The Georgia Supreme Court has ruled that a mandatory life sentence given to a sex offender two twice failing to register was unconstitutional. The Court ruled that the sentence violated the Eighth Amendment's prohibition on cruel and unusual punishment. You can view the opinion here. From The Atlanta Journal-Constitution:
The Georgia Supreme Court on Tuesday struck down as unconstitutional a mandatory life sentence given to a Bulloch County sex offender convicted of failing to register for a second time.
In a 6-1 decision, written by Justice Robert Benham, the court said the life sentence given to Cedric Bradshaw violates the Eighth Amendment’s guarantee against cruel and unusual punishment.
“We conclude the imposition of a sentence of life imprisonment is so harsh in comparison to the crime for which it was imposed that it is unconstitutional,” Benham wrote.
Georgia’s sex-offender law is the only one in the country that mandates a life sentence for an offender who fails to register at the local sheriff’s office a second time.
After turning 19, Bradshaw pleaded guilty to enticing a child for indecent purposes. In November 2001, he was sentenced to serve up to eight months in a detention center and five years’ probation.
But before reporting to the detention center, Bradshaw was charged with statutory rape for having sex with a 15-year-old girl. He pleaded guilty and was sentenced to five years in prison.
After his release, Bradshaw gave an invalid address on the local sex-offender registry — his first offense. He was sentenced to time served, six months in jail.
He then registered again as a sex offender, giving a correct address and moving in with his sister. But he was forced to move because her home was too close to a recreation center. He then registered again, moving in with his aunt, but had to move once more because her home was within 1,000 feet of a church.
Bradshaw then registered a family friend’s home but gave an incorrect address and never moved in. Last December, he was convicted and given the mandatory life sentence.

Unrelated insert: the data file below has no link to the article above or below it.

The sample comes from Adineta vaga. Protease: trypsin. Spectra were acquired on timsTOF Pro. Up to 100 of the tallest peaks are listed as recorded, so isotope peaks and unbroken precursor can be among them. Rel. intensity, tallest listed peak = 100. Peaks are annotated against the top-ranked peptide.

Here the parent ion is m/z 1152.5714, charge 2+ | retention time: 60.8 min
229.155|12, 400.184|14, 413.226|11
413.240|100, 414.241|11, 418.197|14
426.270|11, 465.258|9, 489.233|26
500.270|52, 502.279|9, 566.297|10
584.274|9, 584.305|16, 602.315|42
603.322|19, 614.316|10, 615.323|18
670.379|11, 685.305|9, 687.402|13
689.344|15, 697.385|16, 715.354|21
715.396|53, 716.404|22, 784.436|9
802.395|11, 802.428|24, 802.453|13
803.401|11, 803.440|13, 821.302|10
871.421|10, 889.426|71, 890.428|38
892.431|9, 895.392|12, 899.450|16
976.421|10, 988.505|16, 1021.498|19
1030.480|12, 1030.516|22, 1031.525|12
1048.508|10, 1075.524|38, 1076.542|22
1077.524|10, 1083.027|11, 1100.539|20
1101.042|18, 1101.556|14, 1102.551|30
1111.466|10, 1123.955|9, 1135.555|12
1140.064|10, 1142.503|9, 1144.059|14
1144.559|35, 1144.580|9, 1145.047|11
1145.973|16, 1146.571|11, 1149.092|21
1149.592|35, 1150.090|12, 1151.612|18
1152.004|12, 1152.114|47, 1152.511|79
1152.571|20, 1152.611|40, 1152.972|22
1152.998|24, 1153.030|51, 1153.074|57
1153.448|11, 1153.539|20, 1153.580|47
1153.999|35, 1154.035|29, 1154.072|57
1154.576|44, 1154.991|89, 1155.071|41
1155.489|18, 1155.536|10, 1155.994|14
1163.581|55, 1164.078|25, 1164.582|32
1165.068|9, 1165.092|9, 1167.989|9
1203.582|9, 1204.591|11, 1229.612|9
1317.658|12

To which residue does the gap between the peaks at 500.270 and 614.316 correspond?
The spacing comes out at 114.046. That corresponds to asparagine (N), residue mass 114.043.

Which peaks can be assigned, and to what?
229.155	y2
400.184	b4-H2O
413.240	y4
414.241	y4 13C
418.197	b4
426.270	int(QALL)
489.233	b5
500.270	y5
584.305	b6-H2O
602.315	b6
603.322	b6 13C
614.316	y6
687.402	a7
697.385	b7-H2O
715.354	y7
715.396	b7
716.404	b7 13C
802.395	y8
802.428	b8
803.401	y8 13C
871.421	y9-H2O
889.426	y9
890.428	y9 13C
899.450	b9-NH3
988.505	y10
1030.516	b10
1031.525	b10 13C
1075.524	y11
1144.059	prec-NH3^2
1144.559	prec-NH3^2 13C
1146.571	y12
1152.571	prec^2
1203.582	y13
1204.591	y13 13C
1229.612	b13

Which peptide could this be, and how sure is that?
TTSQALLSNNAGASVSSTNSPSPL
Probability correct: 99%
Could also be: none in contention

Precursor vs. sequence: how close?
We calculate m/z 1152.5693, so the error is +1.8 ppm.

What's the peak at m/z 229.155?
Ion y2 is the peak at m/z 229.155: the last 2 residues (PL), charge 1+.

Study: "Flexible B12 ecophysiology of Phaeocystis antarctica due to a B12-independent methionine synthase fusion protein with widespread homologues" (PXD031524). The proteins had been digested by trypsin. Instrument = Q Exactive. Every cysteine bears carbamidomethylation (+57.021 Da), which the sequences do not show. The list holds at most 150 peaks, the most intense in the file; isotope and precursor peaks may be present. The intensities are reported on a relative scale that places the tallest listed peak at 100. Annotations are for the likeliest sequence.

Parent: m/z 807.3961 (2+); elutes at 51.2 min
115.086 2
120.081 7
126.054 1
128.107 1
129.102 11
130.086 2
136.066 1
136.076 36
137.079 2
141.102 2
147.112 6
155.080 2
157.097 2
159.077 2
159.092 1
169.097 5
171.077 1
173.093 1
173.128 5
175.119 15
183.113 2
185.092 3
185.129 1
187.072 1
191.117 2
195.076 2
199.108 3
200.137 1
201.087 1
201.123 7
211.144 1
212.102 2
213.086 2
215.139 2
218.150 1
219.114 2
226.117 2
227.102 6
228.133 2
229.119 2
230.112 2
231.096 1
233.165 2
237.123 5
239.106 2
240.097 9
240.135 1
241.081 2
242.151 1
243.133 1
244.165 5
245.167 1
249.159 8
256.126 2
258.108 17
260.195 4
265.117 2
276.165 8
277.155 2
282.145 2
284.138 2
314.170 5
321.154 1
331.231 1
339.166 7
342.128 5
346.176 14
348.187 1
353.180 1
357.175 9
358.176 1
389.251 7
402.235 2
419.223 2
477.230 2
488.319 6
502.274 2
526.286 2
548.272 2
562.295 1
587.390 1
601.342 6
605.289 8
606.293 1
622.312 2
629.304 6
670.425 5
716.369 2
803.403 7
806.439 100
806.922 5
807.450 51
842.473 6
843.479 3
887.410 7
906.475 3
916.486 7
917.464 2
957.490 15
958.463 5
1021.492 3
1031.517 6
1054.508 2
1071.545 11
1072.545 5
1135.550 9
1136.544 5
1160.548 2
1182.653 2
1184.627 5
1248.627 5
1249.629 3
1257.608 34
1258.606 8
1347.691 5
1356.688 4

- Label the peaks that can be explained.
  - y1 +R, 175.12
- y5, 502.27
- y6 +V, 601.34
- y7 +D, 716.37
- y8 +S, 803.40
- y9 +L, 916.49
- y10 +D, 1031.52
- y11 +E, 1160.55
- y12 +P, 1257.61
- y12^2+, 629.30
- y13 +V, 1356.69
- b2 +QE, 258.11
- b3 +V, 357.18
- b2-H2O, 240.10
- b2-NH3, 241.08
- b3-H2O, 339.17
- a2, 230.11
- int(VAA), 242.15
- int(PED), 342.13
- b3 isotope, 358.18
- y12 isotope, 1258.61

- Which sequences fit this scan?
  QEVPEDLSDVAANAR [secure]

“The Supreme Court did exactly the right thing,” Bradshaw’s lawyer, Robert Persse, the circuit public defender in Statesboro, said. “The state’s penalty provision was excessive and clearly disproportionate to the offense in question.”
The court’s decision upheld Bradshaw’s conviction for failing to register a second time and sent his case back to the trial court for re-sentencing.
Chief Justice Leah Ward Sears, in a concurring opinion, said life sentences “should be reserved for society’s most serious criminal offenders … Bradshaw’s failure to register as a sex offender, when his underlying crime only landed him in jail for five years, is not the kind of crime a civilized society ought to require him to pay for with his life.”
Justice George Carley issued the lone dissent, calling the majority’s decision a “monumental abuse of this court’s authority to determine the constitutionality of legislation.”
I think the majority is exactly right on this one. While Cruel and Unusual Punishment challenges are rarely successful in non-death cases (they are even rarely successful in death cases), failing to comply with an administrative regulation for registration twice cannot morally support a life sentence. If the legislatures of the country believe that sex offenders are so dangerous that a lifetime of incarceration is justified, they are free to increase the penalties for the underlying sex crimes (i.e. rape). However, insofar as registration is considered a non-punitive measure (thus justifying retroactive application), then failure to meet that regularatory burden cannot result in serious jail time if proportionality is to have any meaning.